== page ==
The Hasselblad Camera


The Aerial Reconnaissance Camera
Victor Hasselblad had dreamed of making a small, high-quality camera; a camera he could take into the field and use to photograph birds. Sketches had already been made when the Swedish Air Force contacted him in 1940 wondering if he could replicate a reconnaissance camera that had been discovered in a shot-down German aircraft. It is said that Victor answered, “No, I cannot, but I can make you a better one.” He received the commission and one year later the camera was ready. On 29 April, Hasselblad could confirm the order of two prototype cameras.


The Civilian Camera
With the end of WWII, production of the military camera ceased and Hasselblad turned to making a civilian camera. It needed to be flexible with interchangeable components and no bigger than was suited to Victor Hasselblad’s own hands.


In 1948, Victor Hasselblad travelled to New York and presented at a press conference the very first Hasselblad camera for civilian use. It was the world’s first single lens mirror reflex camera in the medium format (6×6 cm) with interchangeable lenses, film magazines and viewfinders.


The foremost photojournalists in the US were at the presentation. The Hasselblad camera was a sensation. Professional photographers worldwide stood in line to buy the new camera. Photographer Ansel Adams got in touch and offered to test the camera for Hasselblad. For many years, he provided valuable insights about the camera’s design and performance.


The camera has been improved and refined many times. The modular-based concept has proven easy to develop and even though the camera’s inner workings have changed radically, the outside has been preserved, so even the modern digital cameras are easily identifiable as Hasselblad cameras. It is even possible to put a digital back on the older analogue models.


Collaboration with NASA
In 1957, the Hasselblad 500C entered the market. This was a model of exceptional quality. It was also the camera that astronaut Wally Schirra, on his own initiative, introduced to NASA and took in the Mercury capsule Sigma 7 in 1962. NASA would later use a modified Hasselblad 500C on five space missions, before the Hasselblad company noticed. When pictures of Edward H. White making the US’s first spacewalk were published worldwide, it became apparent that the pictures were taken with a Hasselblad camera. The little company in Gothenburg contacted NASA and offered to develop a space camera for them. NASA and Hasselblad entered an agreement and their collaboration continued until 2003.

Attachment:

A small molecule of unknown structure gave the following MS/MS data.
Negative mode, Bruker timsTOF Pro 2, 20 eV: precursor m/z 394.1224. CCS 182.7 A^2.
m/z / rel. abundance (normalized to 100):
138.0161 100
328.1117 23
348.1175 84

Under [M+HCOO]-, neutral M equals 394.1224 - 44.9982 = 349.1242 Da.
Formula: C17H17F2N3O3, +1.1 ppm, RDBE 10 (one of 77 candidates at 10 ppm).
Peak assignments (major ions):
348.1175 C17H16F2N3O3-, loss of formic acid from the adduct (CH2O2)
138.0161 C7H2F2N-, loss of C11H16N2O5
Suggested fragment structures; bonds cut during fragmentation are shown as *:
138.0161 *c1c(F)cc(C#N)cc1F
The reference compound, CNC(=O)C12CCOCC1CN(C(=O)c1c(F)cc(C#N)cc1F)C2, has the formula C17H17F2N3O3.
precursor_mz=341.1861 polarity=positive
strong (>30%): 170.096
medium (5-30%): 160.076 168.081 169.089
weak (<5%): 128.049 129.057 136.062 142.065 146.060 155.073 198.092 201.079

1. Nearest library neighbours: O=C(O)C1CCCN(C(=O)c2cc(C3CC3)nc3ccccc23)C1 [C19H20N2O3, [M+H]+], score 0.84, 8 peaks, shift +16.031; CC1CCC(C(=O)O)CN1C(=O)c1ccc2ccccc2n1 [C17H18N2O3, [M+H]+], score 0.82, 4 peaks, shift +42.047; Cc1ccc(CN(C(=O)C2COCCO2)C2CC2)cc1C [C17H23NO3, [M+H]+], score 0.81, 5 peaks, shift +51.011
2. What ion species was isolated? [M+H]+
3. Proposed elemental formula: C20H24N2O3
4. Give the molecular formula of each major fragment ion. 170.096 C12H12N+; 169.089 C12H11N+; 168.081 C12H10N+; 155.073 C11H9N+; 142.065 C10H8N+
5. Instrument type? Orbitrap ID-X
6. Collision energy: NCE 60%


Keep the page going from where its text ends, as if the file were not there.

In August 1966, Sweden got its first satellite: a Hasselblad super-wide camera. Astronaut Michael Collins lost hold of it during a spacewalk.

On 20 July 1969, the Eagle, Apollo 11’s moon lander, touched down in the Sea of Tranquillity on the moon. Astronauts Neil Armstrong and Buzz Aldrin left the capsule and took humankind’s first historic steps on our nearest neighbour in space. With two Hasselblad cameras, they immortalised the landing and the first footprints on the moon. Pictures of the Earth, as seen from space, are among the most published pictures ever.


The Hasselblad Company

Erna and Victor Hasselblad sold the camera factory in 1978 to investment firm Säfveån. Since then the camera maker has changed hands several times, but still makes quality cameras in Gothenburg.

For information about today’s Victor Hasselblad AB and the Hasselblad camera, please visit